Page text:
Boston is a city rich in history, culture, and natural beauty. Sources of entertainment are seemingly limitless in Boston, but seniors do often face limitations when it comes to being active and exploring, such as low stamina and difficulties with mobility. Despite this, however, there are numerous senior-friendly activities in the city which are suitable for both visitors and longtime residents. In this post, you'll find a list of activities that you can partake in with your senior parents, many of which are accessible. Find an activity that suits your parent's interests and enjoy a family outing in "Beantown."
Organizing senior care is often a reactive process: your mother or father has a health event, a healthcare professional tells you that they can no longer be home alone, or that they will require certain care services, and you and your siblings scramble to find the best way to deal with this new reality, all while you’re likely still reeling from the realization that your parent is no longer your caregiver - instead, the time has come for you to take care of them.
In this post, we offer some suggestions which will help you flip the search for senior care from a reactive process to a proactive one. By having frank and understanding conversations with your parents, preparing for the unpleasant scenarios you might prefer to avoid thinking about, and keeping your parents’ health and their own preferences in mind as you make decisions as a family, you can make the process of becoming your parent’s caregiver significantly less stressful.
We’ve all heard the advice that seniors should try to keep their minds as active as possible, even if their physical health is limiting some of their mobility. We’ve heard about all the ways to fight cognitive decline: reading newspapers, playing card games, completing sudoku puzzles, even playing musical instruments. But in our technological age, there are even more activities available to keep seniors mentally active - and they’re available at the click of a button.
This post outlines five different online activities for seniors that provide mental stimulation, promote engagement, and supply entertainment.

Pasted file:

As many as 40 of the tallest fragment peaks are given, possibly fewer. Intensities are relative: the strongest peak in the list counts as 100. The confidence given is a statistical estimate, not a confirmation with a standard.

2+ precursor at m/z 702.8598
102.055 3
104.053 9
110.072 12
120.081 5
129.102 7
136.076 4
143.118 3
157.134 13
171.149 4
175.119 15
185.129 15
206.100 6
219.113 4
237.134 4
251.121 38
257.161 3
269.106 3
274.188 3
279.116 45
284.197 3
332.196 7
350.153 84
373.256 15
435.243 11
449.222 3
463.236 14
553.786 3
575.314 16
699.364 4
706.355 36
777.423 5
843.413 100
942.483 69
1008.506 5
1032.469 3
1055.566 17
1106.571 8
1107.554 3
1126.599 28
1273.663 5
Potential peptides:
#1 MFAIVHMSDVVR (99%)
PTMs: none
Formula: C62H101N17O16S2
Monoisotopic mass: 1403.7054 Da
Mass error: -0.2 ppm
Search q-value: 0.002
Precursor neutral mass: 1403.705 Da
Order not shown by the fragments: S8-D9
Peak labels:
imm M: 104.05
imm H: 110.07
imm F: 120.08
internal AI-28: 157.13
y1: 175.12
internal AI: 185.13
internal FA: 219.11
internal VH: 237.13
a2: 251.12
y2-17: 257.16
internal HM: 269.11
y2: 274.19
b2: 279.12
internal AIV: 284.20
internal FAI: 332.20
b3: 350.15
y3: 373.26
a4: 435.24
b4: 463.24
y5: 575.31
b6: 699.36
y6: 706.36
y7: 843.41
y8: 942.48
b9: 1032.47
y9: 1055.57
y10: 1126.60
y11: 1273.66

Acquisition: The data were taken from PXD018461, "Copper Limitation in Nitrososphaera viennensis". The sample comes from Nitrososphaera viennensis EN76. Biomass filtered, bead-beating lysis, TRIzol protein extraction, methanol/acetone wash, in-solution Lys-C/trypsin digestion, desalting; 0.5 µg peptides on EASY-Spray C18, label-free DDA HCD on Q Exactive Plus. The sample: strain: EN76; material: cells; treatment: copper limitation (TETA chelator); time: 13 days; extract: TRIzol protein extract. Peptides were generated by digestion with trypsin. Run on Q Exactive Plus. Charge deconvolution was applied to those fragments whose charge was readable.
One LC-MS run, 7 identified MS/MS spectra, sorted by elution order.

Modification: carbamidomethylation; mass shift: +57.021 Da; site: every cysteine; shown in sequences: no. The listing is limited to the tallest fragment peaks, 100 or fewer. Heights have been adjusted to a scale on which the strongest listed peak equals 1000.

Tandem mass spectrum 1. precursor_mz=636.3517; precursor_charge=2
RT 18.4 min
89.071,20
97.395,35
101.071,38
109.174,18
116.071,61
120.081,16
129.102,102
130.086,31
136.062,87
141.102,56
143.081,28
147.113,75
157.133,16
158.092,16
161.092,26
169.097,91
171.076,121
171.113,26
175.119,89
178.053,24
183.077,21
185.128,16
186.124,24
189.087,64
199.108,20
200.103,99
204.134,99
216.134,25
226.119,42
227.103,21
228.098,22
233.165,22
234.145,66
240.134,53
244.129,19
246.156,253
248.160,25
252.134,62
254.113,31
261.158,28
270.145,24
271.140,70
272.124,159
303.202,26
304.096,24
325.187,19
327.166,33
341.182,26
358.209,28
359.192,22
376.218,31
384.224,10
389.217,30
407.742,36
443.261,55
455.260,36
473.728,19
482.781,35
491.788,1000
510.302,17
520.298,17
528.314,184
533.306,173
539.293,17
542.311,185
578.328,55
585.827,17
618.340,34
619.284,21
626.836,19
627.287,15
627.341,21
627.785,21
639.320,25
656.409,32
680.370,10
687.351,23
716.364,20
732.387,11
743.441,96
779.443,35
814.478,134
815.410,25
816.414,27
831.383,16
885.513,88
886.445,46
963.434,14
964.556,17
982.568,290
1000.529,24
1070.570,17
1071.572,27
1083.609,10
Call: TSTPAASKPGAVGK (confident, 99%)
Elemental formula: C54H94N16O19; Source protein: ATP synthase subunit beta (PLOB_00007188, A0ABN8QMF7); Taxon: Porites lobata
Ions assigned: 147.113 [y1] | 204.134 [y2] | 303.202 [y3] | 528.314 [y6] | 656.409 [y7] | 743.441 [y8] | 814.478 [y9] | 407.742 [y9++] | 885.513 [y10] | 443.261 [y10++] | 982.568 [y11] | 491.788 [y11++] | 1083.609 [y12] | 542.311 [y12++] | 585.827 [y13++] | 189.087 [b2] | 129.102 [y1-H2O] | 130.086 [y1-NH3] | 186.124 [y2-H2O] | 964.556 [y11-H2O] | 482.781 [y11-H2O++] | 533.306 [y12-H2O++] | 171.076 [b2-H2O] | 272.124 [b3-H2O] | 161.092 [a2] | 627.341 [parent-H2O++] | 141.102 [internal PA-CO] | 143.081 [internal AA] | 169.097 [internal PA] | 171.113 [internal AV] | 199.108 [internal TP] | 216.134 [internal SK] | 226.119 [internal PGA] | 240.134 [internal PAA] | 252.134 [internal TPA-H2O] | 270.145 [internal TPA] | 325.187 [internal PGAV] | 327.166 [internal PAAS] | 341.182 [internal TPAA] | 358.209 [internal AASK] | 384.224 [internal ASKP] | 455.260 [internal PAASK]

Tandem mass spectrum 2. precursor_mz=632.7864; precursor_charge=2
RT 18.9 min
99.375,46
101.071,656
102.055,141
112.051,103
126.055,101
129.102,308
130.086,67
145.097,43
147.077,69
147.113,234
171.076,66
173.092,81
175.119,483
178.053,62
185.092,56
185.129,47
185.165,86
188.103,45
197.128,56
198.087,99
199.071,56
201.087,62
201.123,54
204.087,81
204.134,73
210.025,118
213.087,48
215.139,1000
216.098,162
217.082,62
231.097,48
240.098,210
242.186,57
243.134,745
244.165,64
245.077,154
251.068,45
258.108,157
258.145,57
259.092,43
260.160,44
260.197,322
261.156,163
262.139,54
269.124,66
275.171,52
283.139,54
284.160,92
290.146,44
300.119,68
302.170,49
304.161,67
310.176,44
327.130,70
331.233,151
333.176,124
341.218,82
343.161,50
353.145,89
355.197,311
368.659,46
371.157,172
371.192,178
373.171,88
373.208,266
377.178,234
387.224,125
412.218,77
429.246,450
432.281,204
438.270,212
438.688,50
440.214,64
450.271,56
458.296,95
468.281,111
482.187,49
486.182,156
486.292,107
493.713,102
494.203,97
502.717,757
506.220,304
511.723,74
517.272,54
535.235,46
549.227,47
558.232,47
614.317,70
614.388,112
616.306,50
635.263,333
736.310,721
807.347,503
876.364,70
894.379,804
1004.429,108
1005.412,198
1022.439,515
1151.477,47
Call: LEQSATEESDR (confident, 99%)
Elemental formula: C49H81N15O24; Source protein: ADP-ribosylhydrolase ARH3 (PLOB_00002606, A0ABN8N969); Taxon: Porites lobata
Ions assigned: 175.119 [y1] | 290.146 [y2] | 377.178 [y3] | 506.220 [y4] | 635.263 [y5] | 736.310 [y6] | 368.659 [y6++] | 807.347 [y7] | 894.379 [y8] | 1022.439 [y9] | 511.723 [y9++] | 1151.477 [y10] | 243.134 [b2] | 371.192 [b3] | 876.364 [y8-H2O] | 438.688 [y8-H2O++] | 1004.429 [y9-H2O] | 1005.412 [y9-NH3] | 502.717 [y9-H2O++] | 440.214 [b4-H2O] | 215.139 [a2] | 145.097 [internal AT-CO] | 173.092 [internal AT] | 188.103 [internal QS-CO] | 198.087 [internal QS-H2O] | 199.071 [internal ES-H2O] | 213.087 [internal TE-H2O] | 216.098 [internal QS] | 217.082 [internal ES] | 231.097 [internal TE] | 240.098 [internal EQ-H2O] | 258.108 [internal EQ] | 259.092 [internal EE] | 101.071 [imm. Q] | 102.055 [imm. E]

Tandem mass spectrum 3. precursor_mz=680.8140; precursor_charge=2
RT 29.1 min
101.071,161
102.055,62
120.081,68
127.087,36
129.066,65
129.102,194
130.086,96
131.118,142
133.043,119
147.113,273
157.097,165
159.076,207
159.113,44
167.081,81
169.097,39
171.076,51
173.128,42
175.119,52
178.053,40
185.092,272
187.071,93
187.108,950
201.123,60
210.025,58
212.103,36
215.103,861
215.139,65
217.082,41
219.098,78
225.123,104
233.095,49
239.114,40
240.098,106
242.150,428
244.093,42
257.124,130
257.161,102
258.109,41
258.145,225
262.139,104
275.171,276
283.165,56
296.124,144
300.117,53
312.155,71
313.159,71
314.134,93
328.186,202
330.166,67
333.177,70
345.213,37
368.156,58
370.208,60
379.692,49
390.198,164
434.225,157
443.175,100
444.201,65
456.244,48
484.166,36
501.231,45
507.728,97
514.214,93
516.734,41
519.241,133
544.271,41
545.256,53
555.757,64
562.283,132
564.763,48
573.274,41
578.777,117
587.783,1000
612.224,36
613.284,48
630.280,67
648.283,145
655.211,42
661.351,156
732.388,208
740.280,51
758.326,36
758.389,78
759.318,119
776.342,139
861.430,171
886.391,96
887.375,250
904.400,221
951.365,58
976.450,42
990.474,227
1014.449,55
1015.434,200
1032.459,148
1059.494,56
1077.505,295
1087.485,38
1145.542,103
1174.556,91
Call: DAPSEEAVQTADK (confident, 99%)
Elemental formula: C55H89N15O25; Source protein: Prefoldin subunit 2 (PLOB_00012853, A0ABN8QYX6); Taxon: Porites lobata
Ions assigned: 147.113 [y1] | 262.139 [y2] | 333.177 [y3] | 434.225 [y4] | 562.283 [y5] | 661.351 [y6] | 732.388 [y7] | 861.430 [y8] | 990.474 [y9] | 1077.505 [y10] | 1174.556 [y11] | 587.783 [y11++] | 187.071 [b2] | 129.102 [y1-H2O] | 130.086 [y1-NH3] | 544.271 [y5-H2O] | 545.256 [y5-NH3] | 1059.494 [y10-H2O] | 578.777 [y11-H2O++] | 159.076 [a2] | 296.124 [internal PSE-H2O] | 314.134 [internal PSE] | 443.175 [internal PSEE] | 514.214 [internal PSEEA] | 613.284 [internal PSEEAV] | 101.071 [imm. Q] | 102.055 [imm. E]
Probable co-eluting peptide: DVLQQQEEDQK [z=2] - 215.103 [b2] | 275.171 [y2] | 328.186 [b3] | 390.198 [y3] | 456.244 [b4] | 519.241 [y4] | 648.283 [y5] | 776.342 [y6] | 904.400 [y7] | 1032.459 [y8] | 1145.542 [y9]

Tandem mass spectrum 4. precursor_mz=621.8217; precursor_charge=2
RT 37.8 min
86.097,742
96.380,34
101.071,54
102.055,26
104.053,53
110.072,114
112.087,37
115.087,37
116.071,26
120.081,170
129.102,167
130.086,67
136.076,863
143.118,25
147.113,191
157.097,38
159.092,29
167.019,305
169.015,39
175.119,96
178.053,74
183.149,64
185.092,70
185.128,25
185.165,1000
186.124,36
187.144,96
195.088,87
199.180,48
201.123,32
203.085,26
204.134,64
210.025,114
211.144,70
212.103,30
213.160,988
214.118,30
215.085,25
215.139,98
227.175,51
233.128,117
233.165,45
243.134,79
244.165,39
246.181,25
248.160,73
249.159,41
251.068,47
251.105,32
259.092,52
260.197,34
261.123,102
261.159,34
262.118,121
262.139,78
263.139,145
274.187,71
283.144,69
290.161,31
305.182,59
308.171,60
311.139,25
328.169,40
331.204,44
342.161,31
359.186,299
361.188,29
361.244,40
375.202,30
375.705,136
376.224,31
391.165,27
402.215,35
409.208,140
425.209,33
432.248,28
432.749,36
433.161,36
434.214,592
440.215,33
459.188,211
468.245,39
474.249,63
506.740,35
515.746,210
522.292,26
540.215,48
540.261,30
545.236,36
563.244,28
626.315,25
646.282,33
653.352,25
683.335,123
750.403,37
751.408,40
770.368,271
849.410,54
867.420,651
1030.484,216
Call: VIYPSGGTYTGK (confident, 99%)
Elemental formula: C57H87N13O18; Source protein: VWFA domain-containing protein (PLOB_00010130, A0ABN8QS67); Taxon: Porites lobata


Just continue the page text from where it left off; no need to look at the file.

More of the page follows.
Writing a will is a crucial task that provides peace of mind for both you and your loved ones. Once you’ve created a will, you can rest assured that your family will be taken care of and that your assets will be managed appropriately after your passing. A will lets your family members know what your final wishes are, so they can find peace and closure in fulfilling those wishes.
It isn’t necessarily easy to create a will, as we rarely want to consider our own mortality. But it’s important, both for you and your family, that you have a will. The process of creating a will is not overly complicated or expensive, and it is well worth the clarity and comfort it provides.
This post highlights some of the important aspects of will creation. This guide should ensure that you don’t miss any key components when creating your will or helping a loved one create theirs. If you make sure that the will you write includes the following components, it will be legally valid and will stand up to any challenges.
This post gives an overview of CDPAP, a Medicaid program available in the state of New York. This post covers CDPAP eligibility, how to become a CDPAP recipient, CDPAP caregiver qualifications, and the pros and cons of the program. Here, you'll find the facts you need to make informed decisions as a CDPAP consumer.
Summer is traditionally an active time: kids are off school and playing outside, families gather for reunions and barbecues, and people flock to the beach for swimming, volleyball, and sandcastle-building. Aging may cause some mobility issues and heat sensitivity, but with a few adjustments, there is no reason seniors shouldn't enjoy the active summer season. Indeed, participating in indoor or outdoor activities can be beneficial for your senior parent's physical and mental health.
With summer upon us, here are some ideas for activities you can do with your aging parent, or that your parent might want to partake in on their own, with friends, or even with their caregiver.
Caregiving requires a lot of communication. You’ll have to establish clear lines of communication with your parent who needs care, with their doctors and other medical professionals, and with their home care aides.
But you’ll also have to establish good communication with the rest of your family unit – most importantly, your siblings and siblings-in-law. In the midst of making sure that our parent’s caregiver and all of the medical professionals in their life are on the same page as we are, communication lines with siblings are the ones we often forget to leave open.